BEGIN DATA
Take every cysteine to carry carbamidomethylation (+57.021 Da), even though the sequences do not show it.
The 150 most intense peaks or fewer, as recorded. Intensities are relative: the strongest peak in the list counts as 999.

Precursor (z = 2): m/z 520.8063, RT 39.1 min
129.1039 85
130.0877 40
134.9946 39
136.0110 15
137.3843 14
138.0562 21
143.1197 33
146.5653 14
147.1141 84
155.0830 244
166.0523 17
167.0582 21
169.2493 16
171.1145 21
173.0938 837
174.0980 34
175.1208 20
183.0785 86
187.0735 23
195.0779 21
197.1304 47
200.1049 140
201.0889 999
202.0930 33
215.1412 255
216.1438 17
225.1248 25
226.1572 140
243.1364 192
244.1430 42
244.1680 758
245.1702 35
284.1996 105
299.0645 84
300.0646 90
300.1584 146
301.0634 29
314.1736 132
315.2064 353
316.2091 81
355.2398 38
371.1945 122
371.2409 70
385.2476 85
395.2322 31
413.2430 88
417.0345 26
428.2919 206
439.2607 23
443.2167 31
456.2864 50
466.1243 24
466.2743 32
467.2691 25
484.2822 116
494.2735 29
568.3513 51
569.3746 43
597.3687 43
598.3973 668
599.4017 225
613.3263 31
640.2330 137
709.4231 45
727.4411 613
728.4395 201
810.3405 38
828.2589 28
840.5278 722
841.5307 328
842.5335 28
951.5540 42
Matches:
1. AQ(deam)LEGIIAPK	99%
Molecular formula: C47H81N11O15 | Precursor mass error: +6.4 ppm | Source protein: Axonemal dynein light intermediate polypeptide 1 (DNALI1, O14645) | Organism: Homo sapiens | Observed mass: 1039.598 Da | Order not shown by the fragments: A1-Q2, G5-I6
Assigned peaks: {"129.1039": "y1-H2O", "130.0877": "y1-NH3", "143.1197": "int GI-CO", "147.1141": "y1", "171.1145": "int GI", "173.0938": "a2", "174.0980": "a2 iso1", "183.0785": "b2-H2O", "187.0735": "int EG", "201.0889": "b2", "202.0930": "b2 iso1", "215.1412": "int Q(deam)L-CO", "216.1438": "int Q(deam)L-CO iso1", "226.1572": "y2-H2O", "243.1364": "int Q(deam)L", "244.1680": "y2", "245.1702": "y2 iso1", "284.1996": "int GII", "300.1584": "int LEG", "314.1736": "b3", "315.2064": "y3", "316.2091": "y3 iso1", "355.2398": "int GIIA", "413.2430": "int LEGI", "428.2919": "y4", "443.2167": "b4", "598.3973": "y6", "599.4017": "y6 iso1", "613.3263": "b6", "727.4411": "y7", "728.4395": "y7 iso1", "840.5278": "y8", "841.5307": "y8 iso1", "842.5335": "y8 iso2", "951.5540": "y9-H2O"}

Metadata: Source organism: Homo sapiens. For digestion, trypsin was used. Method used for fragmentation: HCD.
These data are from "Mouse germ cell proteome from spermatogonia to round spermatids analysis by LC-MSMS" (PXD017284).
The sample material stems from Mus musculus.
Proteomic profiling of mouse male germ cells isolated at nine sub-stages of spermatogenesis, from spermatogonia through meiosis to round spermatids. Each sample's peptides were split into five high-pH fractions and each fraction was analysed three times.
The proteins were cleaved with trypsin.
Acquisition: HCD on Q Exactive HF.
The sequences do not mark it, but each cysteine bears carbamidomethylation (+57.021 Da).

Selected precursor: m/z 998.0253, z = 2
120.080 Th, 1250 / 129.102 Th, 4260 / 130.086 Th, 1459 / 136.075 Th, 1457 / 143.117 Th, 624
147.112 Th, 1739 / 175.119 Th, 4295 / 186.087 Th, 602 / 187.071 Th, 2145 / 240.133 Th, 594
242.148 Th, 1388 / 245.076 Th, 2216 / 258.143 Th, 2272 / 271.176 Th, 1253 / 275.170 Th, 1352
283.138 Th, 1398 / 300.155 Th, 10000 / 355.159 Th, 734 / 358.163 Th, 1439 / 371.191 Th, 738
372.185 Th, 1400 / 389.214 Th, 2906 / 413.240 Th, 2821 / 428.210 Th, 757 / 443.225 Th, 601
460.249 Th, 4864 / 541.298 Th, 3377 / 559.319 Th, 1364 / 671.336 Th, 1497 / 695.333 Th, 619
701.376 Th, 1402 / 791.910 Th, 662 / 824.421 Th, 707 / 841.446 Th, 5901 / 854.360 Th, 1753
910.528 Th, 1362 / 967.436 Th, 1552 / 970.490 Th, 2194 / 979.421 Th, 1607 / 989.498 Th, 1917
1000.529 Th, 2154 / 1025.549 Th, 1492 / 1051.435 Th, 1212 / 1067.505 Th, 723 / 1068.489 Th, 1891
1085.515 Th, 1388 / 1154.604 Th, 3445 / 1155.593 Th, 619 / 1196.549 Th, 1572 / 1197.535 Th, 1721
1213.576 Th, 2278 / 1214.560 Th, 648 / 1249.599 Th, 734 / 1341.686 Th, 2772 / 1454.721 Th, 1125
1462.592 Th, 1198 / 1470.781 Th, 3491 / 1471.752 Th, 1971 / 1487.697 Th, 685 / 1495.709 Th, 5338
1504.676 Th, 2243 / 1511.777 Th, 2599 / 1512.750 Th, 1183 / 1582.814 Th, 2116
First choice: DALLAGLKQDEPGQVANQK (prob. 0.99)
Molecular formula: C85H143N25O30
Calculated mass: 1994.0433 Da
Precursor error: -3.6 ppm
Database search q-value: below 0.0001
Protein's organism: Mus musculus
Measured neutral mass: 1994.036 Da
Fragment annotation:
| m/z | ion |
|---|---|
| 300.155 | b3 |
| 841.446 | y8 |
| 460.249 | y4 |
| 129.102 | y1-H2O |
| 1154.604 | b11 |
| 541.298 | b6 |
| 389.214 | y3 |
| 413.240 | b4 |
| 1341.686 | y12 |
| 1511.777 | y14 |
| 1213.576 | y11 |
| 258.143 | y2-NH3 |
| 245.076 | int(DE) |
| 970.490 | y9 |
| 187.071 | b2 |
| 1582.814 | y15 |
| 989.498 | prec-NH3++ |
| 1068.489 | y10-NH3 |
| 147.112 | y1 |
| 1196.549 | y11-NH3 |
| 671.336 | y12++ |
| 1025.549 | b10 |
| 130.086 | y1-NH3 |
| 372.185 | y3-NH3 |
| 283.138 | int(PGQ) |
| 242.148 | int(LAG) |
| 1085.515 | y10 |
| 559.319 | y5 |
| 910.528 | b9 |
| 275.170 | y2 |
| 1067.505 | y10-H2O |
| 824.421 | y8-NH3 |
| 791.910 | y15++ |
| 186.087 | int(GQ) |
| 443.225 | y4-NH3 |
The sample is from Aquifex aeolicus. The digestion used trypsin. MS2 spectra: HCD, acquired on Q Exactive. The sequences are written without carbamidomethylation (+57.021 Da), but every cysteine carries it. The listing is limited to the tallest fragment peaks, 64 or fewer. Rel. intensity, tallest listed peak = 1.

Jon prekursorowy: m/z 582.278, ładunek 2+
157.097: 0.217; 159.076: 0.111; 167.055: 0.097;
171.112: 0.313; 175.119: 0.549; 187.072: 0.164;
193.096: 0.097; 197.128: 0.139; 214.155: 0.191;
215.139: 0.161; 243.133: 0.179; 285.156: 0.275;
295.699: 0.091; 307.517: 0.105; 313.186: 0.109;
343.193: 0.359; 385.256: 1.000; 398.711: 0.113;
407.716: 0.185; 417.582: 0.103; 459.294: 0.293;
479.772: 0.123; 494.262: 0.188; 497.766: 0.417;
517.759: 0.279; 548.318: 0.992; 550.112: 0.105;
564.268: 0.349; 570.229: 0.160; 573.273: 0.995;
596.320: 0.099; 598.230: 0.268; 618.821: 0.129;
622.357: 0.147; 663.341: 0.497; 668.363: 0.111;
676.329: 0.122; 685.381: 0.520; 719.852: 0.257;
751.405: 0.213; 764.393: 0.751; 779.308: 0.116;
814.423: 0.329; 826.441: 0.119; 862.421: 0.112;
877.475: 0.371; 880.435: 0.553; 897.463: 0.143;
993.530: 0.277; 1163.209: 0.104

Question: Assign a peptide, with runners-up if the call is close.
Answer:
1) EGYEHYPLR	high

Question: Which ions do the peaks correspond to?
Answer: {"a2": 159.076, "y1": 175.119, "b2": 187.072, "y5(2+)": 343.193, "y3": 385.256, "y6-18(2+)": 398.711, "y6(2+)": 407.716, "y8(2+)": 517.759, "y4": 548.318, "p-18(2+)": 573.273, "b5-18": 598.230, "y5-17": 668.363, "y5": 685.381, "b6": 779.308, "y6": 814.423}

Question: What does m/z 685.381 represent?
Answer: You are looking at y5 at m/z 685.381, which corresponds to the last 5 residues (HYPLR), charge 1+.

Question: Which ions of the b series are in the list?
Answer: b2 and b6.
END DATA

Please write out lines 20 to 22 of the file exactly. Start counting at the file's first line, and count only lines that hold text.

175.1208 20
183.0785 86
187.0735 23